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Pest & Weed Control

Part of "Growing Food"



Insects are a fact of life on any farm. Some insects are beneficial—they prey on the other bugs and provide valuable pollination. But other insects pose a threat, damaging the appearance and edibility of fruits and vegetables, with the potential for destroying a crop in a very short time. While toxic pesticides have been used frequently to eliminate pests in the past, homesteaders and home gardeners are increasingly turning to more natural approaches to reduce and control pests.  


According to The Rodale Institute, a leader in organic agriculture education, the first line of defense against non-beneficial insects is prevention. The goal is to create strong plants that are resilient to pest pressure


Farmers can encourage populations of natural predators and beneficial insects such as ladybugs. Other strategies include crop rotations and selection of pest-resistant varieties of crops. 


When pests become a more serious problem, organic farmers have used pheromones to disturb pest mating cycles, or mechanical controls like trapping. When all other methods have been exhausted and a farmer is faced with a potential significant loss, targeted sprays of organic-approved pesticides may be used. Broad sprays of non-specific pesticides are always a last resort.

Chemical pesticides pollute our air and water. They can kill good bugs and insects, too, destroying biodiversity in a way that has a ripple effect on ecosystems throughout the farm. Organic pest management is a more holistic approach. Organic farmers implement many strategies, including those mentioned above, to reduce the use and consequences of chemical pesticides and promote a farm system that works in harmony with nature. The result is reduced cost, stronger plants, healthier wildlife, and a cleaner environment for everyone.




A weed is any plant that grows where it is not wanted. A primary reason weeds are unwanted in our gardens is that they compete with our cultivated plants for water, light and nutrients. Weeds have adapted to grow in an area without our assistance and without attention. Because of this they can out-compete cultivated plants because weeds can grow more rapidly and produce a lot of seed more quickly.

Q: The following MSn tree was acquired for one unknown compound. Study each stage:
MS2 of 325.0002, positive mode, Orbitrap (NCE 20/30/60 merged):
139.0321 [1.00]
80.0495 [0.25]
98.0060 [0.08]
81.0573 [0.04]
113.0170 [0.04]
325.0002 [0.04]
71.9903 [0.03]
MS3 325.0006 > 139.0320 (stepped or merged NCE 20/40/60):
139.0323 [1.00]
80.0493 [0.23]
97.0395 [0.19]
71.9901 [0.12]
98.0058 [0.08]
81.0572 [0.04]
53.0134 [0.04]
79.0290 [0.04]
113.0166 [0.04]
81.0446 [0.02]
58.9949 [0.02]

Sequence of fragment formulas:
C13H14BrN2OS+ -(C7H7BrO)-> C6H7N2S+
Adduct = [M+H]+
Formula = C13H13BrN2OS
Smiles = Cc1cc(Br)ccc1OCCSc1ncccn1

However, while weeds can cause problems they can also sometimes be helpful. Weeds can protect topsoil from erosion, provide shade and protection for understory plants or young seedlings, and provide green matter and root systems that can enrich the soil. In those situations, if we don’t view the plants as weeds, and if they aren't causing major damage in the garden, then we might not have a problem. 

This segment is an introduction to integrated pest and weed management methods that encourage healthy soil and ecosystems that foster balance and minimize commercial or synthetic chemical inputs. This segment links to resources that will help you diagnose problems as well as tackle insect and weed pressure.   

Useful Links:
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Why a more organic approach to pest control is better for the soil, air and water, with links. From the Rodale Institute.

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UH Mānoa publication with photos of common weeds in Hawai‘i and 5 recommended 

organic weed management practices.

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Straightforward guide to pest identification, insect categories, pest behavior and numerous suggestions for chemical-free pest control. From UH Mānoa CTAHR.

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Pest & Disease Control in Self-Sustaining Large-Scale
Growing Systems

Most relevant for larger scale land, this publication discusses intercropping, crop rotation, mulches and more for healthy growing systems.

> Back to Course 4: Growing Food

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